Globalization "Southern style" : transnational migration, the poultry industry, and implications for organizing workers across difference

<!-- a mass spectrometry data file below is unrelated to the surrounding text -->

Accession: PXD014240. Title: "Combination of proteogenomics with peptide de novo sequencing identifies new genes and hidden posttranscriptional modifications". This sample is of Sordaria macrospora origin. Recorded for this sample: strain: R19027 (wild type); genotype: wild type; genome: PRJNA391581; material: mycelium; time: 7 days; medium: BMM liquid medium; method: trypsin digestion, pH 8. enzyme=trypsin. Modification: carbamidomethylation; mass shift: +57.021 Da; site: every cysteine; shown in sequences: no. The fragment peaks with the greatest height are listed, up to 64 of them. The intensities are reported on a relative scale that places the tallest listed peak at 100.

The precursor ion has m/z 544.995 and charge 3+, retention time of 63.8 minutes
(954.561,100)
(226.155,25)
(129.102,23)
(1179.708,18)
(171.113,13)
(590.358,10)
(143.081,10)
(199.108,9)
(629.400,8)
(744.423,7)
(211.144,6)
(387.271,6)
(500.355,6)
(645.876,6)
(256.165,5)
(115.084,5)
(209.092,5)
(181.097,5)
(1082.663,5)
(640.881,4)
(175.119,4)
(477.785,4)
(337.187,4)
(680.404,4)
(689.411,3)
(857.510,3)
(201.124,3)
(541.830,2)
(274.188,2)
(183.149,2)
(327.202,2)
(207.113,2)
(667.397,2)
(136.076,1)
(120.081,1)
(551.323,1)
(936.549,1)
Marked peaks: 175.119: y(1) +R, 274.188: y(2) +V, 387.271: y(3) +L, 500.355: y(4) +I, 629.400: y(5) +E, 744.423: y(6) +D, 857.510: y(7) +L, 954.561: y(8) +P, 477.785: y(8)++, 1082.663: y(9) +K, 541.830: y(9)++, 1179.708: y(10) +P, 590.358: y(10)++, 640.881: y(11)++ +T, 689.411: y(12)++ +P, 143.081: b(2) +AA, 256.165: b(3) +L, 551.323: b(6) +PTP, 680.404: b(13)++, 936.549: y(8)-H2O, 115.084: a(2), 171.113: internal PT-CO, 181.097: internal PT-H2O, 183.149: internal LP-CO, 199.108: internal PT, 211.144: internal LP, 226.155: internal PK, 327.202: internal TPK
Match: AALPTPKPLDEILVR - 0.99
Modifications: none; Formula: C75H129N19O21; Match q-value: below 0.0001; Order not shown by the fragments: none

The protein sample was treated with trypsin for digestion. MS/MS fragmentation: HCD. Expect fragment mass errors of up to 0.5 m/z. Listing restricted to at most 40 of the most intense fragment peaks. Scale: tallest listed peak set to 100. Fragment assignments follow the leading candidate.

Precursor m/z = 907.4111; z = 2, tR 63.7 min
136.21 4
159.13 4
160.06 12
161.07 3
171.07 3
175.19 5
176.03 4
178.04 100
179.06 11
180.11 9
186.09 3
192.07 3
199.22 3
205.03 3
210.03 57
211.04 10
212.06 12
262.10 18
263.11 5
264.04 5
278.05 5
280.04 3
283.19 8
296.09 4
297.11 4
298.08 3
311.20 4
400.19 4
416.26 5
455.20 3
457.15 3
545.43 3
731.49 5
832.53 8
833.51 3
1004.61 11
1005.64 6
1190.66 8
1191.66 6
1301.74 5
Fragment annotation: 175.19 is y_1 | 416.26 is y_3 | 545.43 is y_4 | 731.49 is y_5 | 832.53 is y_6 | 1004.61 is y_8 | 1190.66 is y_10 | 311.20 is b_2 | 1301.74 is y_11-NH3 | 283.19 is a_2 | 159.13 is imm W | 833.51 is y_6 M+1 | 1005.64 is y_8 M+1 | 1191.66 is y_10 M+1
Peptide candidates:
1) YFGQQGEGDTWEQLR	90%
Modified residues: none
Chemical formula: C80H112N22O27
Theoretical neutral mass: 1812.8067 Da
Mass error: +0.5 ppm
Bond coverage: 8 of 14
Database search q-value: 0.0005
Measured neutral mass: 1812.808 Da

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Since the mid-1990s, Central Mississippi has become home to a new population of migrants from across Latin America. Recruited by the chicken processing industry, these newcomers work alongside a longstanding and disenfranchised Black workforce in the country’s lowest paid and most dangerous jobs. This study addresses the globalization of rural Mississippi, its relationship to capital and labor, and its human implications for established Southern communities as well as new immigrant groups. It explores the ways in which people of different backgrounds understand and experience migration, shaped to a large degree by the historical and contemporary political economies of race and white privilege in this region. It examines the changes in the poultry industry over time that led to its recent recruitment of foreign-born laborers, and it illustrates the ways in which difference is constructed and maintained among people of diverse backgrounds in both communities and workplaces in the area. Through ethnography of discourses and interactions across lines of difference--both inside the plants, where identity categories are exploited for labor control and profit, and outside, as workers go about their everyday segregated lives--the dissertation argues that transnational migration is both transforming and consolidating social hierarchies in the region. Migrants are not entering society at the bottom, but rather are inserted into a precarious space between white and Black, and their positioning in society is often shifting and situational. This conclusion holds vital implications for workers’ prospects for political mobilization. It suggests that in the globalized present, organizers of lowwage workers must understand class as but one of a number of cross cutting axes of identity formation, and that class struggle alone will not bring about social change in a newly multicultural workforce. In a world increasingly driven by neoliberalism and divided by racial and ethnic conflict, the research creates a deeper awareness of the relationships between industrial restructuring, transnational migration, and political economies of race, revealing both challenges and possibilities for newly multicultural communities seeking social, economic, and workplace justice.